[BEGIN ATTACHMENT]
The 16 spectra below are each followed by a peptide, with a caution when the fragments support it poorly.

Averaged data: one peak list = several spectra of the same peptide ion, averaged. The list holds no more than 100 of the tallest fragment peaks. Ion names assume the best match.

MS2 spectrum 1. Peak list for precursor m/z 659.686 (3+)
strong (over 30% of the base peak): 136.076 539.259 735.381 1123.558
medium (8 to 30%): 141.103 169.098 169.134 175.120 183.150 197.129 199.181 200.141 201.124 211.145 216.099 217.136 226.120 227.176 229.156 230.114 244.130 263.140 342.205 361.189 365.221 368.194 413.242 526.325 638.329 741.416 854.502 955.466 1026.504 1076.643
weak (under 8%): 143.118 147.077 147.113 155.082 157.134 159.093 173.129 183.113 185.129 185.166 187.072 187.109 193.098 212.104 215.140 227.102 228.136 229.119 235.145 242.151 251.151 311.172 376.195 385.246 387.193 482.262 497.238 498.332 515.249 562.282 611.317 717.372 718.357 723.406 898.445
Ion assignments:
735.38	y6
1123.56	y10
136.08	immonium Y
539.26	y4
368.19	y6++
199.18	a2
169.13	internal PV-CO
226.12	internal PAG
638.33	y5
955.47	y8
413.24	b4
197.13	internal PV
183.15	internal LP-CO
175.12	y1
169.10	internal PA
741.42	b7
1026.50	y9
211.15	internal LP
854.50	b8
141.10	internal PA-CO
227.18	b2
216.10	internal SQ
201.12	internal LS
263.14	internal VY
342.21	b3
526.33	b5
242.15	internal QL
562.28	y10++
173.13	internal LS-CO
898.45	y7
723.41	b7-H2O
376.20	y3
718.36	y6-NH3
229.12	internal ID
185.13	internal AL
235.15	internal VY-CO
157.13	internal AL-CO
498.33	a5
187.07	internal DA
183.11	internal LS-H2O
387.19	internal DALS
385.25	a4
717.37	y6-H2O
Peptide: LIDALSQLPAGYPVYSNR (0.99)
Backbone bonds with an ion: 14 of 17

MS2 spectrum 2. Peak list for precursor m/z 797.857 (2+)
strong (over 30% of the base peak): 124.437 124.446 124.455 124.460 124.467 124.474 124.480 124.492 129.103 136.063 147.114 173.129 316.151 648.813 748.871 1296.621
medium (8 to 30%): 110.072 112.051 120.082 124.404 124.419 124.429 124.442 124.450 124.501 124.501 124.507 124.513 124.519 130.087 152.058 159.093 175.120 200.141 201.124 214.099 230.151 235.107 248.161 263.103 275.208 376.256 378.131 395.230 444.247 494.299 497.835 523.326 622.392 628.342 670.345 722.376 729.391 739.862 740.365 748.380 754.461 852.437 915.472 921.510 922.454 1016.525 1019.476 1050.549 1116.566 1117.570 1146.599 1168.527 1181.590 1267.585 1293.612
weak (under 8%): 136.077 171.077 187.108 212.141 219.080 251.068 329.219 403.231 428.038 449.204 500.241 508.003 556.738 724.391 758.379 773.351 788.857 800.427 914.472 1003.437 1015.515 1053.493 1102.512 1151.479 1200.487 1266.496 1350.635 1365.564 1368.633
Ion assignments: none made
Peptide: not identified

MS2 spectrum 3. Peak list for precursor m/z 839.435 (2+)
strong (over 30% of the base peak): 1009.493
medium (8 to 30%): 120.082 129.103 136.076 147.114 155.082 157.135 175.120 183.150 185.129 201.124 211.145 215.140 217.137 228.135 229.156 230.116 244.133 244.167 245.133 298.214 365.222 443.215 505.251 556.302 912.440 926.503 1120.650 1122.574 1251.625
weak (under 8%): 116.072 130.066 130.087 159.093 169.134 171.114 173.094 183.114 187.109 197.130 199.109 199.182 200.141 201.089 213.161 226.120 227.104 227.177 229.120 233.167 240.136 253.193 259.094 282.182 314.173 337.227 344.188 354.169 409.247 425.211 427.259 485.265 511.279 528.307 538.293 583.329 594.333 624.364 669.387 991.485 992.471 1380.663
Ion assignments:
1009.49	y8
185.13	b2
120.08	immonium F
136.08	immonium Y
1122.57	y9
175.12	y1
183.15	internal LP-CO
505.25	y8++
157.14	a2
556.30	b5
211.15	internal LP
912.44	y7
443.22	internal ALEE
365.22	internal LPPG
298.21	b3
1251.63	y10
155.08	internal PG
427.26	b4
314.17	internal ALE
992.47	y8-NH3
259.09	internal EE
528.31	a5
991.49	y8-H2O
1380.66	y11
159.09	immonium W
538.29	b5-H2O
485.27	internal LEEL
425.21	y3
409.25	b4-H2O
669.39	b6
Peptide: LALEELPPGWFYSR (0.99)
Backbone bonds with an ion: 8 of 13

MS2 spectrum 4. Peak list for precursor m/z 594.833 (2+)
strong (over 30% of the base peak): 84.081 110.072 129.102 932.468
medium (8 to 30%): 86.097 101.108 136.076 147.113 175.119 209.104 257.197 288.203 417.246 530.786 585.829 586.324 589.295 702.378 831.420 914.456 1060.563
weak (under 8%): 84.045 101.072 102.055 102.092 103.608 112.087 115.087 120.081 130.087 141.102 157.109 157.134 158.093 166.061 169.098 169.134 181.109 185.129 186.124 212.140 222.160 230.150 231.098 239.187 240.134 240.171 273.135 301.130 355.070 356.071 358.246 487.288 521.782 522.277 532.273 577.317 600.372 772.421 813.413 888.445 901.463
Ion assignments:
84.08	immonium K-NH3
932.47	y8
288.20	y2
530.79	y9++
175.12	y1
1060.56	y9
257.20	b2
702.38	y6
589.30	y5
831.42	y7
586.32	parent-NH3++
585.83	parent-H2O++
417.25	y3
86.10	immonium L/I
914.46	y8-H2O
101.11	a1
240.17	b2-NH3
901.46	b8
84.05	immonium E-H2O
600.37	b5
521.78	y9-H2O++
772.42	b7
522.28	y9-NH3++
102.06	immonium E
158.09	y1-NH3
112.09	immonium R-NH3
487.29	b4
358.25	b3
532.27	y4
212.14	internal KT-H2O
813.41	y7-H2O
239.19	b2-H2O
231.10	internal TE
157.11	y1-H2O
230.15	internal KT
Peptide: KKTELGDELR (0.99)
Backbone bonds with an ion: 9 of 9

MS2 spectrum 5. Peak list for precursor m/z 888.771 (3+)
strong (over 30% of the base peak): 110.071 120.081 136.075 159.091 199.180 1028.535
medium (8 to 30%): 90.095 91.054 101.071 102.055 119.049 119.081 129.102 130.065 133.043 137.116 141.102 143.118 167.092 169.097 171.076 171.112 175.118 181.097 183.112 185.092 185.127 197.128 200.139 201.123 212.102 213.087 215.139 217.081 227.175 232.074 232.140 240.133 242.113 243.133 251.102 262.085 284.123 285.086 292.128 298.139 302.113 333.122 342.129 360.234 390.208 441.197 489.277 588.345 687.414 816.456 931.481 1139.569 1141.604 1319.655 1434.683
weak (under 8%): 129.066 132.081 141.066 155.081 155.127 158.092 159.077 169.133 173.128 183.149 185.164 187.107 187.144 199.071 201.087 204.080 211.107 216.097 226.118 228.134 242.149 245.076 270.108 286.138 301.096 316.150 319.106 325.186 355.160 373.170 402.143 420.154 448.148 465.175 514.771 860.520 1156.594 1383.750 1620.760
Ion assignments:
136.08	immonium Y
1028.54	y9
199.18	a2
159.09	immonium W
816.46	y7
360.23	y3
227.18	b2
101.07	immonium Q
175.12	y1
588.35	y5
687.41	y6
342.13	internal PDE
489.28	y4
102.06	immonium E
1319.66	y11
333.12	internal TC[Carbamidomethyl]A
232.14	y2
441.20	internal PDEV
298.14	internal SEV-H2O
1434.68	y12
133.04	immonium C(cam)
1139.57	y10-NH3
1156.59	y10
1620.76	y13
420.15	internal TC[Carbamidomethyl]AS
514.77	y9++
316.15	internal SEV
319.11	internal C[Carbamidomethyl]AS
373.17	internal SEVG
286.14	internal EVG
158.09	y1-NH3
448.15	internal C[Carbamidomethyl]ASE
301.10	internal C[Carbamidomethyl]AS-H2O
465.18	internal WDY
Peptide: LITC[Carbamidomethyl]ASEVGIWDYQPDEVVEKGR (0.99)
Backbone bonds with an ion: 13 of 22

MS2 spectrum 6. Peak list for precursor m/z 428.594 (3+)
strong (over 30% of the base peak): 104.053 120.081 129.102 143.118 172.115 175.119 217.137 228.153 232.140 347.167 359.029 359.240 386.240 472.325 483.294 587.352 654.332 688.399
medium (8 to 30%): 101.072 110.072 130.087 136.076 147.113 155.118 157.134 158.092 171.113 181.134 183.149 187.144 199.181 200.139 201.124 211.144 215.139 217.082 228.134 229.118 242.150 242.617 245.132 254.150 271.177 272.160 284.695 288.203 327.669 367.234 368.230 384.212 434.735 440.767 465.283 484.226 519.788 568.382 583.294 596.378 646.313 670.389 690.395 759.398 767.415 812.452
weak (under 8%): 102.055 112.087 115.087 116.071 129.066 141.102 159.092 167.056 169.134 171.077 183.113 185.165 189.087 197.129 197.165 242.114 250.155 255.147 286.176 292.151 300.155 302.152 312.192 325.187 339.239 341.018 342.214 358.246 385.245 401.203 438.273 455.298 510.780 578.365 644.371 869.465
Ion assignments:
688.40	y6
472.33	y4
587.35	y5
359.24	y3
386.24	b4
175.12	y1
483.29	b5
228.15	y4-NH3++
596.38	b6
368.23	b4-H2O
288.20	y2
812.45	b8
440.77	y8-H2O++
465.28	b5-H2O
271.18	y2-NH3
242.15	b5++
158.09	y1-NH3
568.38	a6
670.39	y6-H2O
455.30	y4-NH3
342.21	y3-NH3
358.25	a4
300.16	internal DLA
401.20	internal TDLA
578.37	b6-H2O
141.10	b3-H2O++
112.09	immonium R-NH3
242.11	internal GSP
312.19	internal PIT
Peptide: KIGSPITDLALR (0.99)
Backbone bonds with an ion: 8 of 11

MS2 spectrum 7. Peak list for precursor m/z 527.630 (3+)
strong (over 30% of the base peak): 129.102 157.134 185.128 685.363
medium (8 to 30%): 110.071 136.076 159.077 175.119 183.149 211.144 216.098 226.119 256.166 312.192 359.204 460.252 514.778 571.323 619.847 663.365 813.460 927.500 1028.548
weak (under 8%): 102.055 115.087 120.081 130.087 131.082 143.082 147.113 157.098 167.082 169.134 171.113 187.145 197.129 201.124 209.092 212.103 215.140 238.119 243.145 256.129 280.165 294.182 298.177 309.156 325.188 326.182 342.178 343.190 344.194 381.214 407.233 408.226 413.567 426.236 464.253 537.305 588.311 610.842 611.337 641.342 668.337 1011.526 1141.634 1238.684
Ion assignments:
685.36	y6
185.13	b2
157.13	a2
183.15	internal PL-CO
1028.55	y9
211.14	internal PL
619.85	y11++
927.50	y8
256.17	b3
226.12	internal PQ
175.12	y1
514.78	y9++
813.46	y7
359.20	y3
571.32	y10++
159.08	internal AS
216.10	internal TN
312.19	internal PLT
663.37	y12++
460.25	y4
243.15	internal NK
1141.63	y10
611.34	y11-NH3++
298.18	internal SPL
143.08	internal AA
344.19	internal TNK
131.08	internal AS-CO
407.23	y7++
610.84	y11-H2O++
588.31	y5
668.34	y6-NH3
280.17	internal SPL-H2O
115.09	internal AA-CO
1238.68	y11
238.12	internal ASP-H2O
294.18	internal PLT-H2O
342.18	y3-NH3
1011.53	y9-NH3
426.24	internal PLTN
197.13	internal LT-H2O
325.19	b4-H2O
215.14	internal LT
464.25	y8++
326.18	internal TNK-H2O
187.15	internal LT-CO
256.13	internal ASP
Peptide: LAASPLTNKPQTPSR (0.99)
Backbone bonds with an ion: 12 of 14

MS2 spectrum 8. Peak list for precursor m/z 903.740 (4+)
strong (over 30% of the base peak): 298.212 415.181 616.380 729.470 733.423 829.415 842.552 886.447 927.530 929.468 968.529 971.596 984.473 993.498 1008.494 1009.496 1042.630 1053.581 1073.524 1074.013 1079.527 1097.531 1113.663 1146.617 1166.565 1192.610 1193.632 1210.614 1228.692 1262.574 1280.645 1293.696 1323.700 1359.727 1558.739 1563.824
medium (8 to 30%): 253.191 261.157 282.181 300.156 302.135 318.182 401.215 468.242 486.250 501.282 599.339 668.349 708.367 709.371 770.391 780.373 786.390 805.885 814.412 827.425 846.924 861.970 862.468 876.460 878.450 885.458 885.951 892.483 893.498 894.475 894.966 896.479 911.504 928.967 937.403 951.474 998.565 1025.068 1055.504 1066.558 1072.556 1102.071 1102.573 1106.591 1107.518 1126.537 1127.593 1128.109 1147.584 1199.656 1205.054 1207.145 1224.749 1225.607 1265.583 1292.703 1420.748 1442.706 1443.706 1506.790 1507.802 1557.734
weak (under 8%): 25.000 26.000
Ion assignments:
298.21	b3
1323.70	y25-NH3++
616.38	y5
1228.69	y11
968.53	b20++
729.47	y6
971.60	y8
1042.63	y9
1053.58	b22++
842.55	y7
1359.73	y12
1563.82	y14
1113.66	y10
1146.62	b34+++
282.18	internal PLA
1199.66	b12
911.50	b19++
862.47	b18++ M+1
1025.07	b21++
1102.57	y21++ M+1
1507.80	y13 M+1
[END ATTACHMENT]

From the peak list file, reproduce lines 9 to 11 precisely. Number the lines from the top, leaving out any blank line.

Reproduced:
1123.56	y10
136.08	immonium Y
539.26	y4